The study used 8 written clinical cases. Each case consisted of a brief description of a patient’s history, complaints, symptoms, and findings from physical examination and tests. All cases had a confirmed diagnosis and had been used in previous studies with internal medicine residents.24–27 We chose cases to which a mean diagnostic accuracy score around 0.3–0.4 (max 1) was observed in these previous studies. We aimed at difficult cases as they provide a basis for mistakes and repair by reflection to occur. The diagnoses of the cases were: small cell lung cancer, inflammatory bowel disease, bacterial pneumonia with sepsis, acute bacterial endocarditis, pseudomembranousus colitis, Vitamin B12 deficiency, celiac disease, and peripheral arterial occlusion disease. The cases were presented in a booklet, 1 per page. To control for order effects, we prepared 2 versions of the booklets by alternating sequence of presentation.
For each case, we requested first that participants read the case and write down the most likely diagnosis for the case as quickly as possible but without jeopardizing accuracy. This instruction has been used to induce a more intuitive reasoning mode.24,25,30 To be clear, we understand that any diagnostic reasoning will always involve some degree of reflection, particularly with difficult cases. However, this instruction was intended to result in an initial processing as fast as possible to make review of the initial diagnosis meaningful. After that, the same case was presented again, and we requested that the participants follow different instructions, depending on the condition to which they had been assigned. In the return without instructions condition, they were presented the case again and requested to write down their final decision on the most likely diagnosis. In the confirmatory condition, we asked them to write down findings in the case that spoke in favor of the initial diagnosis, and the final most likely diagnosis. In the contradictory condition, they had to write down findings in the case that spoke against the initial diagnosis, and the final most likely diagnosis. Finally, in the confirmatory and contradictory condition, we asked that they write down findings in the case that spoke in favor of the initial diagnosis; findings in the case that spoke against the initial diagnosis, and the final most likely diagnosis for the case. The participants registered the time before and after each page by looking at a large digital clock visible in the room. So, in brief, for each case, participants read the case, provided an initial diagnosis, reflected upon it in a manner determined by the experimental condition, and then provided a final diagnosis. They then moved to the next case and repeated this procedure. An example case is available in Supplemental Digital Appendix 1, at https://links.lww.com/ACADMED/A791.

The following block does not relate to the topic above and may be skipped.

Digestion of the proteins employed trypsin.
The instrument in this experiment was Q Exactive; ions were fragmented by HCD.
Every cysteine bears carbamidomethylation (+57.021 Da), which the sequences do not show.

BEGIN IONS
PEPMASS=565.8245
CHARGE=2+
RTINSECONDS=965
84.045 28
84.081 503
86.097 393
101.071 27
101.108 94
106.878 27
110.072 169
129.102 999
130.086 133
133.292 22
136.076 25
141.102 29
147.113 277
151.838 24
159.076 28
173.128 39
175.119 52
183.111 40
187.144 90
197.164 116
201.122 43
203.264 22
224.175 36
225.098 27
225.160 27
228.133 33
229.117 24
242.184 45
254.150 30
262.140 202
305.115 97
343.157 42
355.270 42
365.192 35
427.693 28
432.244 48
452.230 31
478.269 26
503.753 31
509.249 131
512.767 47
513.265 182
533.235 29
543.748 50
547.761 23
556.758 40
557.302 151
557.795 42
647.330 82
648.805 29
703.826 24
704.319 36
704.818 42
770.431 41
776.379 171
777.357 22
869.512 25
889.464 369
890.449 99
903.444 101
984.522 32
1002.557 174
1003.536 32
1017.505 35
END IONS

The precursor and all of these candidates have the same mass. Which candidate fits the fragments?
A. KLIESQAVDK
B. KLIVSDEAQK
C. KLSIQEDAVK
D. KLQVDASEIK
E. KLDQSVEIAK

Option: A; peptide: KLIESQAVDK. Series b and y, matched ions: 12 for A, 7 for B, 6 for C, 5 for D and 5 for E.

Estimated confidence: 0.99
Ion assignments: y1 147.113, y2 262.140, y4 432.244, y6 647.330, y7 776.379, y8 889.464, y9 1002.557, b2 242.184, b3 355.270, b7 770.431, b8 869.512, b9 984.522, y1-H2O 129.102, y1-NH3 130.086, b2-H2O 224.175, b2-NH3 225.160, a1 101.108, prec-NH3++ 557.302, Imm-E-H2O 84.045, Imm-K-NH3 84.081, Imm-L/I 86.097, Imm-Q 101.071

Before diagnosing the cases, the participants provided information age, gender, and number of years in professional practice and, after completing the study, were asked “how often did you encounter the following diseases in the past?” followed by a list of the correct diagnoses for the 8 cases. Responses were collected on a 5-point Likert scale (from 1 = never to 5 = very frequently).
The licensing exam itself consists of 120 single best answer multiple-choice questions.
The accuracy of participants’ diagnoses was evaluated by considering the confirmed diagnosis of each case as a standard. Two board-certified internists (C.B., T.C.S.) blinded toward the experimental condition independently evaluated each diagnosis as correct, partially correct, or incorrect (scored as 1, 0.5, or 0 points, respectively). We considered a response correct when it mentioned the core diagnosis, and partially correct when the core was not cited but a constituent element of the diagnosis was mentioned. The interrater agreement was high [intraclass correlation coefficient (3,2) = 0.96], and disagreements were decided upon by a third rater (W.E.H.).
To verify whether the 4 groups were similar in variables that could eventually influence the results, we performed separate analysis of variance (ANOVA) with experimental condition as between-subjects factors on age, number of years of clinical practice, experience with the diseases included in the study, and score obtained in the certification exam. We performed a mixed ANOVA with experimental condition as between-subjects factor (return without instructions, confirmatory, contradictory, confirmatory and contradictory) and diagnostic phase (initial diagnosis, revised diagnosis) as within-subjects factor on the mean diagnostic accuracy scores. To examine the relationship between time to diagnosis and diagnostic accuracy, we computed Pearson’s correlation coefficient for the first phase, when the diagnostic process was not under the influence of our treatment. The data were analyzed using SPSS statistical software, version 25 for Mac (IBM Corp., Armonk, New York).